Monday, January 31, 2011
By far the question I get asked the most is how do you get an agent?
I wish there was an easy answer. But the truth is you need persistence, sometimes a little ingenuity, and luck.
There is a directory of agents that the Writers Guild offers. Some smaller agencies will accept new submissions. Contact all of them.
Try to distinguish yourself. And by that I don’t mean grab a sign and stand on the interstate. This is a writing career, not voiceover work. Bizarre stunts like billboards and Mardi Gras float cars just scream that you’re a loser and need to be hospitalized. That is not what you want.
Get yourself noticed by entering and winning contests, be the pride of your college’s writing program, write a play or short film or YouTube video that attracts positive attention.
Networking and contacts are important. That’s one of the reasons it’s so much easier if you’re in Los Angeles. You can work out in the same gym as an agent. He's the guy on the Stairmaster texting. A fellow parent at your kids’ school could be a tenpercenter (I always loved that expression). Get into any pick-up basketball game in West L.A. Chances are you’ll be slamming a WME agent into the boards before too long.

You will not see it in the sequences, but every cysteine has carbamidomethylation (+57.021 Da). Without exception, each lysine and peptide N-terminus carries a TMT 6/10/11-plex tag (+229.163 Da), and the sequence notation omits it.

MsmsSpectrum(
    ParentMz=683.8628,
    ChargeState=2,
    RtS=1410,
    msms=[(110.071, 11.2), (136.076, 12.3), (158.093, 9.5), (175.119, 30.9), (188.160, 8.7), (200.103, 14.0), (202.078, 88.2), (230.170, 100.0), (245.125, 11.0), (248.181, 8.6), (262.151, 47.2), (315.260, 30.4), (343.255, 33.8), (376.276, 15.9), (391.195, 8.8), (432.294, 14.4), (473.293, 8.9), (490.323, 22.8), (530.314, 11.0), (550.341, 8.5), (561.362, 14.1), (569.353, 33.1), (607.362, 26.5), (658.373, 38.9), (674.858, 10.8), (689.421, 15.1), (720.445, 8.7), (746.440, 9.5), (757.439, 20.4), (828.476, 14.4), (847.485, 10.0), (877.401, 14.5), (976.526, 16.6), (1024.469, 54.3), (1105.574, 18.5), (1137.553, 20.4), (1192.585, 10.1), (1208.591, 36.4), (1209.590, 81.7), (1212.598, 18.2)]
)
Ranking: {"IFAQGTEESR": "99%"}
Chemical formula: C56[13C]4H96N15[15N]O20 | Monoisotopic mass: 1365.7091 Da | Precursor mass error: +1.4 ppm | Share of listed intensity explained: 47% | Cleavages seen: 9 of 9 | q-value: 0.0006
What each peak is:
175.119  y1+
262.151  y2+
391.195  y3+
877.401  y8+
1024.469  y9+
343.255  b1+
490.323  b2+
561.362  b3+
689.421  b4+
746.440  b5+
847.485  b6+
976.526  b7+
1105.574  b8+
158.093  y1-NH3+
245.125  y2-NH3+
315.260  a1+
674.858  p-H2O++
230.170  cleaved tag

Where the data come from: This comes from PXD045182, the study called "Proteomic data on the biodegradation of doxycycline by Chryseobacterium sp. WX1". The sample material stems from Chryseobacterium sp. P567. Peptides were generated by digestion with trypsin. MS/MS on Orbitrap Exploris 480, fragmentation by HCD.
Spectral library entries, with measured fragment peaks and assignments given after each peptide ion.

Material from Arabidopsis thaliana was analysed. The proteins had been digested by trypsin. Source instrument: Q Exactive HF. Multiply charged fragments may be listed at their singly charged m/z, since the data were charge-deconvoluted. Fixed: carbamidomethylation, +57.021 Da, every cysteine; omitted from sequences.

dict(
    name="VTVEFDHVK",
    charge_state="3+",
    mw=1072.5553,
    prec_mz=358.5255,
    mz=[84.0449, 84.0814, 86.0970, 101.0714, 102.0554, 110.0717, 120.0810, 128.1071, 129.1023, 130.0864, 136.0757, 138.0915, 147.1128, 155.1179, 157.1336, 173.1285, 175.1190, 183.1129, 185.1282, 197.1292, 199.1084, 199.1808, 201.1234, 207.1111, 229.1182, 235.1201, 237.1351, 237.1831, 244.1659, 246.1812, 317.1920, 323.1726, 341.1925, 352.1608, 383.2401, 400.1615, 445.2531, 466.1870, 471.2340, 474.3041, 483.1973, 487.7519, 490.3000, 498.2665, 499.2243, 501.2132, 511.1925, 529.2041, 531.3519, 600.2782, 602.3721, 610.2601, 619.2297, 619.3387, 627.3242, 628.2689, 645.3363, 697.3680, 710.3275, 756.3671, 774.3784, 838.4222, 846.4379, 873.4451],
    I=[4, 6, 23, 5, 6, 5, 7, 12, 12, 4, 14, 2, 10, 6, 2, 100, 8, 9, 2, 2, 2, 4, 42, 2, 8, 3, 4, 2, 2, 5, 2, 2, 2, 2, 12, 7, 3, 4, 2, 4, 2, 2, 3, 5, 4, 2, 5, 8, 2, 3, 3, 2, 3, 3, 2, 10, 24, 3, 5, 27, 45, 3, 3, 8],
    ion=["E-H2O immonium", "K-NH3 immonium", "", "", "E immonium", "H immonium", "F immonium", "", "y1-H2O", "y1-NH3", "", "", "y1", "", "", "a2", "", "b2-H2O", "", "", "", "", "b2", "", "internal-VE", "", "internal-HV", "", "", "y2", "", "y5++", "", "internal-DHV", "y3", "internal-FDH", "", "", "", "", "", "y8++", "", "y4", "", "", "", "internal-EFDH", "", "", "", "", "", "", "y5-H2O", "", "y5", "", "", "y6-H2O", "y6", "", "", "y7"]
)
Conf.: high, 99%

Do you know a working writer who is a big fan of your work? Ask him to recommend you to his agent. Do you have a professor who loves your work and is willing to make a few calls on your behalf?
Date Anne Hathaway.
Find out where agents went to college. Maybe you and a CAA guy both are Southwest Arkansas State A & M alums. Use that as an introduction.
Do you know anyone on the crew of a multi-camera show? See if they’ll get you on the floor during a filming night. There are always a few agents milling about. They’re the guys in nice suits hanging around the craft-services table. Texting. Casually make their acquaintance.
Go to work in an agency mailroom.
Keep an eye out for Learning Annex, UCLA extension, and WGA classes and lectures.
Freeze your ass off at the Sundance film festival.
Date Aaron Sorkin.
Of course, connecting with an agent means nothing if you don’t have the goods. Most agencies want three writing samples – two current show specs and original material like a pilot, play, or screenplay. If you are lucky enough to have an agent consider your scripts, make sure they’re the very best work you’ve ever written. Sometimes you only get one chance.
Good luck. I know it’s hard but talented writers do find agents. You be one of them.
By Ken Levine at 6:51 AM